Its phonation is voiced, which means the vocal cords vibrate during the articulation. However, in some languages, such as Swiss German, it can just mean that this consonant is pronounced shorter and weaker than its voiceless counterpart, while its voicedness or lack thereof is not relevant. In such cases it's more accurate to call such sounds lenis or lax.
It is an oral consonant, which means air is allowed to escape through the mouth only.
It is a central consonant, which means it is produced by directing the airstream along the center of the tongue, rather than to the sides.
Allophone of [ɾ ~ ʁ] in recent loanwords, used even by many speakers who do not use coda alveolar, post-alveolar or retroflex approximants in native words. Varies individually. Generally not as onset or final e.g. trailer[ˈtɾejle̞ʁ].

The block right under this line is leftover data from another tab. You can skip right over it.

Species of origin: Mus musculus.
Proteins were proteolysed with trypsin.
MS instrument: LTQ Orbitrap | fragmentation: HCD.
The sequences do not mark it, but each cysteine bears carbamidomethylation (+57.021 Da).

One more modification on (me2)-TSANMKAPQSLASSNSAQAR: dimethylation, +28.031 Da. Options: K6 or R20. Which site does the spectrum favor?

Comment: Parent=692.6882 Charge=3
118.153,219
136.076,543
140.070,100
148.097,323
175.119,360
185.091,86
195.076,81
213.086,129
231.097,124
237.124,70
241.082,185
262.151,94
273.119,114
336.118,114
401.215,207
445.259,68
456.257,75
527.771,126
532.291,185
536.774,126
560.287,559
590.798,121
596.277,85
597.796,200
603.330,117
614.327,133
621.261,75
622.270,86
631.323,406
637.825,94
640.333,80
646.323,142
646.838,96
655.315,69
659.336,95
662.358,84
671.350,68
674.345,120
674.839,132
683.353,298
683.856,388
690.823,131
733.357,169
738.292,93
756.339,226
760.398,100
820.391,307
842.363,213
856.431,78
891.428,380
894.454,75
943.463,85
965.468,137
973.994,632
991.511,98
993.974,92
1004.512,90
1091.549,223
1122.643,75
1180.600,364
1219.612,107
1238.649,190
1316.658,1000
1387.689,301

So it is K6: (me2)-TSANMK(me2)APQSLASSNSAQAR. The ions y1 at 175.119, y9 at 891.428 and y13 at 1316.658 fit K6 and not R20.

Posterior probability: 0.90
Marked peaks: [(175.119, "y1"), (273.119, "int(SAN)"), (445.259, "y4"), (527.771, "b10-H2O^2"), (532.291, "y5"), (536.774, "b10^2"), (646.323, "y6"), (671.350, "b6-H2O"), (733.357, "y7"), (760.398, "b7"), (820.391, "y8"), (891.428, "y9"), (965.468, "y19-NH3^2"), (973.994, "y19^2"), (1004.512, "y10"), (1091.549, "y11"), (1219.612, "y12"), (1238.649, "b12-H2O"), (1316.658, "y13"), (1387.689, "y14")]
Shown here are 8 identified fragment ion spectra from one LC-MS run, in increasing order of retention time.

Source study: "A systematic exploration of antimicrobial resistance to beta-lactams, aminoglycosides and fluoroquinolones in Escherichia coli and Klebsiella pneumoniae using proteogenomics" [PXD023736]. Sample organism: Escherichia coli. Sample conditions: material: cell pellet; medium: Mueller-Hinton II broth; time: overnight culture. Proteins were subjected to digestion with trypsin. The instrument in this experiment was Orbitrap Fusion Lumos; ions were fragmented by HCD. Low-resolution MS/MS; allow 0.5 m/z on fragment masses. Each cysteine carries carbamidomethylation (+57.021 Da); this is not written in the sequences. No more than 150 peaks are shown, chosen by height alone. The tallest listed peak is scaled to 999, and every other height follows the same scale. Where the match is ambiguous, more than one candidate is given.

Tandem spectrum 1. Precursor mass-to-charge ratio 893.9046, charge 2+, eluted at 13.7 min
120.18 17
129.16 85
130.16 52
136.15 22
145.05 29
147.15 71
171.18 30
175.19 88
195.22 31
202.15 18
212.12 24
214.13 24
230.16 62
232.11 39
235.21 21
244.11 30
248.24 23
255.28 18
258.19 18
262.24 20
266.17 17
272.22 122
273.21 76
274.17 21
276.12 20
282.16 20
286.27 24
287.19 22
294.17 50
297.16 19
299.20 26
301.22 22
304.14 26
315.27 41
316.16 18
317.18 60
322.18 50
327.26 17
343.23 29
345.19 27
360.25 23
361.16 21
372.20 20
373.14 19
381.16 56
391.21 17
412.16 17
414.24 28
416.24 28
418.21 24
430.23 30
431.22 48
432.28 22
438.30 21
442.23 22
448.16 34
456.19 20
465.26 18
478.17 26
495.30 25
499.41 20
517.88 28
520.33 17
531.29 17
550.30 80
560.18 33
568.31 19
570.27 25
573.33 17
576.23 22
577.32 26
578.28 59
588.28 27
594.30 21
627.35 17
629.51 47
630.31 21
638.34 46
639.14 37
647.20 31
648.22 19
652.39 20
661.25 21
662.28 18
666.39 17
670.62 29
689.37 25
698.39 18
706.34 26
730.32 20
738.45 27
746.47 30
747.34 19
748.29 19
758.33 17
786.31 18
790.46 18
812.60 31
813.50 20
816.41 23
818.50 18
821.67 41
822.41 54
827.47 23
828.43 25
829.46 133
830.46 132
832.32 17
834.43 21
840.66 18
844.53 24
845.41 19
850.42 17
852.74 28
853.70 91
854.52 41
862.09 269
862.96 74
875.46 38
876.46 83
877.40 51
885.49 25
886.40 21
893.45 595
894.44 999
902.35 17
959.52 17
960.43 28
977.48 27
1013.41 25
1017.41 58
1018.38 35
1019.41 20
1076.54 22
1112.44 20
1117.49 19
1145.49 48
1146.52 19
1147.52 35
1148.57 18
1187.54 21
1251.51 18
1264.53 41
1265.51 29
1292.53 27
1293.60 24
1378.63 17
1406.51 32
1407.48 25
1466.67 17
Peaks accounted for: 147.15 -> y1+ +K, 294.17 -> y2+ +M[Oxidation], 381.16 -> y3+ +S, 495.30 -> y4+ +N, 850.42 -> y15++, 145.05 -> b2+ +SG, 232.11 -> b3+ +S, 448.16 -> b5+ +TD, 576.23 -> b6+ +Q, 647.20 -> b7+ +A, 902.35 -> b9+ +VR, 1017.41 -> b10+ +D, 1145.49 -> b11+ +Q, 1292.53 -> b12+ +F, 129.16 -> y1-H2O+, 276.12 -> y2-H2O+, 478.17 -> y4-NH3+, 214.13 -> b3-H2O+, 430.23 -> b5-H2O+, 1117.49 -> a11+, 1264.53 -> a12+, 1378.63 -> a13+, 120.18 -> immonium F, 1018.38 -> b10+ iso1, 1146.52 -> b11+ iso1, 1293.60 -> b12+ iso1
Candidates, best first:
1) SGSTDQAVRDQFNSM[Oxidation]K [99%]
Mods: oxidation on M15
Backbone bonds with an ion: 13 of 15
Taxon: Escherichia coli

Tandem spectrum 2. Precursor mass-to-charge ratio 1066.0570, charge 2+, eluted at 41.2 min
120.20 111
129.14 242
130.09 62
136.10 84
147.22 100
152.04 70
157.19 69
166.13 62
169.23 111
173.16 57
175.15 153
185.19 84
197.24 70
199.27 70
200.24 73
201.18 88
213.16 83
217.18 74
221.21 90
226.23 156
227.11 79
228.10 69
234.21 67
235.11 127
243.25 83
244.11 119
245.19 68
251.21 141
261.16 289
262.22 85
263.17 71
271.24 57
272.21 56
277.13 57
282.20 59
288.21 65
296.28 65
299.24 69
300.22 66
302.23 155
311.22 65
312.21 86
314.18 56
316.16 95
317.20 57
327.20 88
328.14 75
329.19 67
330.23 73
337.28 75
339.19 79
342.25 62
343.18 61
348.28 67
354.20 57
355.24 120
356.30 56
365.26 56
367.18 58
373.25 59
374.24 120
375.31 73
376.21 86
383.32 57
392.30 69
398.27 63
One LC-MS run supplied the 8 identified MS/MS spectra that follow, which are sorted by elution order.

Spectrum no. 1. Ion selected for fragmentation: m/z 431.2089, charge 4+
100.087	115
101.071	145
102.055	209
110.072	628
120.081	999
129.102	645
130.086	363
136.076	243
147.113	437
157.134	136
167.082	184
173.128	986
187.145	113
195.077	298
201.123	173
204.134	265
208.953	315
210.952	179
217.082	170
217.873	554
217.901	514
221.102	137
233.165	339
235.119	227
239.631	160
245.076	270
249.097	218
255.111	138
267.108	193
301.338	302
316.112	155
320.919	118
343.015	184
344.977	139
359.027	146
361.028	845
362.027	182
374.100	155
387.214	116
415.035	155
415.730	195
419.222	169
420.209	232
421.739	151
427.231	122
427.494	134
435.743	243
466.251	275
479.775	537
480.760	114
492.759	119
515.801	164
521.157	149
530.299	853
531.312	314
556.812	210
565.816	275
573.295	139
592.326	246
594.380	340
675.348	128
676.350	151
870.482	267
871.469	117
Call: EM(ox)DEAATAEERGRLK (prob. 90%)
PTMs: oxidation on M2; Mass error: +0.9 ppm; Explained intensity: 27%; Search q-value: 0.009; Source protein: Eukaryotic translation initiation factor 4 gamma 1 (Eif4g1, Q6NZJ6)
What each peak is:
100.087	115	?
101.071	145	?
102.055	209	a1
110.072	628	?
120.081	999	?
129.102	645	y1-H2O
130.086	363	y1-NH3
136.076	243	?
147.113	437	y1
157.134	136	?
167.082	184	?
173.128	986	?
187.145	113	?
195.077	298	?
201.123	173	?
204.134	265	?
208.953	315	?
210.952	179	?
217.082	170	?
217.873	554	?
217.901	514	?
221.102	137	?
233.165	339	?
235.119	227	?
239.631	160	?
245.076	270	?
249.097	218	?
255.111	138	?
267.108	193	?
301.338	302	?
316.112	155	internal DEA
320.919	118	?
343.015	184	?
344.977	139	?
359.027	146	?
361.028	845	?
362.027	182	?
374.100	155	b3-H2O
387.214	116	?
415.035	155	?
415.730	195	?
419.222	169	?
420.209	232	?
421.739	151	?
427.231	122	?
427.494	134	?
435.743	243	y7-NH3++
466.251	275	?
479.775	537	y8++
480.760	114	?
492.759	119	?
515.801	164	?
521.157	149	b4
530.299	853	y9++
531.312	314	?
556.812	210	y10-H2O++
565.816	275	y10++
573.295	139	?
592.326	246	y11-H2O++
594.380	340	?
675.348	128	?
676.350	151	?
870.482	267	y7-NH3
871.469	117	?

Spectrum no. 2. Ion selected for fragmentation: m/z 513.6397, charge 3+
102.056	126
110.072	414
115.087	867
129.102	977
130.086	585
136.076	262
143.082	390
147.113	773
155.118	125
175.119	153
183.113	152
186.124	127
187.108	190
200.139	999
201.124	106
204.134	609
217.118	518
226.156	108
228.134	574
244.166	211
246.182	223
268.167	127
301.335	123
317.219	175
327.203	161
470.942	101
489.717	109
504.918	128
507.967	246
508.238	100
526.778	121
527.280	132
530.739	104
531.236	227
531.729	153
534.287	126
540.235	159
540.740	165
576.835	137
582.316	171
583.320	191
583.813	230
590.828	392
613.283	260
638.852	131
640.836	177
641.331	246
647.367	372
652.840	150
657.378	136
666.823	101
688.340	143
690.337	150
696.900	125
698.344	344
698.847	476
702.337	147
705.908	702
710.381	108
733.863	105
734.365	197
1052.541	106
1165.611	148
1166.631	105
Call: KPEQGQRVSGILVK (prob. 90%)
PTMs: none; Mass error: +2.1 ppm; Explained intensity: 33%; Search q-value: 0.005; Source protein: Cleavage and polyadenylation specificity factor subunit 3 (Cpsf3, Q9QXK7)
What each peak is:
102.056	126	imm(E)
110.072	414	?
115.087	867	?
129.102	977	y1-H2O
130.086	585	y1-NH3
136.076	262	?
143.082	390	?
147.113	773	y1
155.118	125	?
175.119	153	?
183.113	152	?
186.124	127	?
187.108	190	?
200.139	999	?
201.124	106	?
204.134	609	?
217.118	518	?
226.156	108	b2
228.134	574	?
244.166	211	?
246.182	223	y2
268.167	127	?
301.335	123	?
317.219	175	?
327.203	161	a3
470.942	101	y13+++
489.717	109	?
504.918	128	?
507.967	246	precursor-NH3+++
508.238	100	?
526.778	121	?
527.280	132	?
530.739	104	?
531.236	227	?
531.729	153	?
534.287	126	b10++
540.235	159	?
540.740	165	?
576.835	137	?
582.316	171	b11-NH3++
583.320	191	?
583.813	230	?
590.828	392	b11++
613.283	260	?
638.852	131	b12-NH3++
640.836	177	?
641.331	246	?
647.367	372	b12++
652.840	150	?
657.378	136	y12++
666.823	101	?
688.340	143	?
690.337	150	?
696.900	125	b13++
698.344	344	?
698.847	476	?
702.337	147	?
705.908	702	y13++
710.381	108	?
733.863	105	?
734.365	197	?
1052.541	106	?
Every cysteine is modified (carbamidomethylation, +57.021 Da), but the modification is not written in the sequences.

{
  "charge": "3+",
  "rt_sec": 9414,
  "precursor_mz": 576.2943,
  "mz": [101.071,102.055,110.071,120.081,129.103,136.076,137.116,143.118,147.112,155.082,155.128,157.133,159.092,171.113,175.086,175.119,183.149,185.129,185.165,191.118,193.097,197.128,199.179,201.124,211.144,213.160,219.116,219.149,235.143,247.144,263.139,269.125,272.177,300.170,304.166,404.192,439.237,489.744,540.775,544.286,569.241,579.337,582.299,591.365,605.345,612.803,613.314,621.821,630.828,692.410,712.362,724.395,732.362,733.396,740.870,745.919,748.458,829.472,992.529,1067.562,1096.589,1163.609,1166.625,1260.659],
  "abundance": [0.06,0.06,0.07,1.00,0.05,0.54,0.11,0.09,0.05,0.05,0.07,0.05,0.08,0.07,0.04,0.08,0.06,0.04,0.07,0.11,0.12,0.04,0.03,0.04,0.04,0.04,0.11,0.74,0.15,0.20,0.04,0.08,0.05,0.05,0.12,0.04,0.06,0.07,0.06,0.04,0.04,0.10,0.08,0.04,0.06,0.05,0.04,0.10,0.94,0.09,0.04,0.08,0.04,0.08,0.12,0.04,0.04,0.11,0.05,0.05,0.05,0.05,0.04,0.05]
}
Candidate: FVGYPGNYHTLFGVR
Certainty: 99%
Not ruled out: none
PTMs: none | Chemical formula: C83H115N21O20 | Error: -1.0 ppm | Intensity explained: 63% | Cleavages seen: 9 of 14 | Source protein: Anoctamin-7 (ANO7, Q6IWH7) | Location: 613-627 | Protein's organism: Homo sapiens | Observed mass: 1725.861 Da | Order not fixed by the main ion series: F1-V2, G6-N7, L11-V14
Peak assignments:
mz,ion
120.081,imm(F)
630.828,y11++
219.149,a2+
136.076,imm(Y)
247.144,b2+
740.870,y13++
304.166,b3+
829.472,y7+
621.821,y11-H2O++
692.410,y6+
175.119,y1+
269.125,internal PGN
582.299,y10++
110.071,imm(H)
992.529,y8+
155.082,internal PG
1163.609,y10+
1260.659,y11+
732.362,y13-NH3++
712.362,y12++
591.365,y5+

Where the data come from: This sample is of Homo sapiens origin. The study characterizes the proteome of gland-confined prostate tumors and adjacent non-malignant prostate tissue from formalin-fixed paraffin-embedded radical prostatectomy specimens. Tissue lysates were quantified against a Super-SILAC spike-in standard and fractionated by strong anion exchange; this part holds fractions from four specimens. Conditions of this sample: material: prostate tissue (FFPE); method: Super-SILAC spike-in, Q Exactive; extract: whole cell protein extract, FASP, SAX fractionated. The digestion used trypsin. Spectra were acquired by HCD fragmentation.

Some or all coda /ɾ/ may instead be a guttural or an approximant, varying by speaker, albeit more likely to be aspirated or deleted altogether than to be an approximant among native speakers when as final. See Portuguese phonology.
Allophone of [ɾ ~ ʁ] in the syllable coda. May also be retroflex, post-alveolar and/or rhotic vowel. As most rhotic coda in colloquial Brazilian Portuguese, likely to get deleted as final or at the end of sentences
Browman, L.; Goldstein (1995), "Gestural syllable position in American English", in Bell-Berti, F.; Raphael, L.J., Producing Speech: Contemporary issues for K Harris, New York: AIP, pp. 9–33Missing |last2= in Editors list (help)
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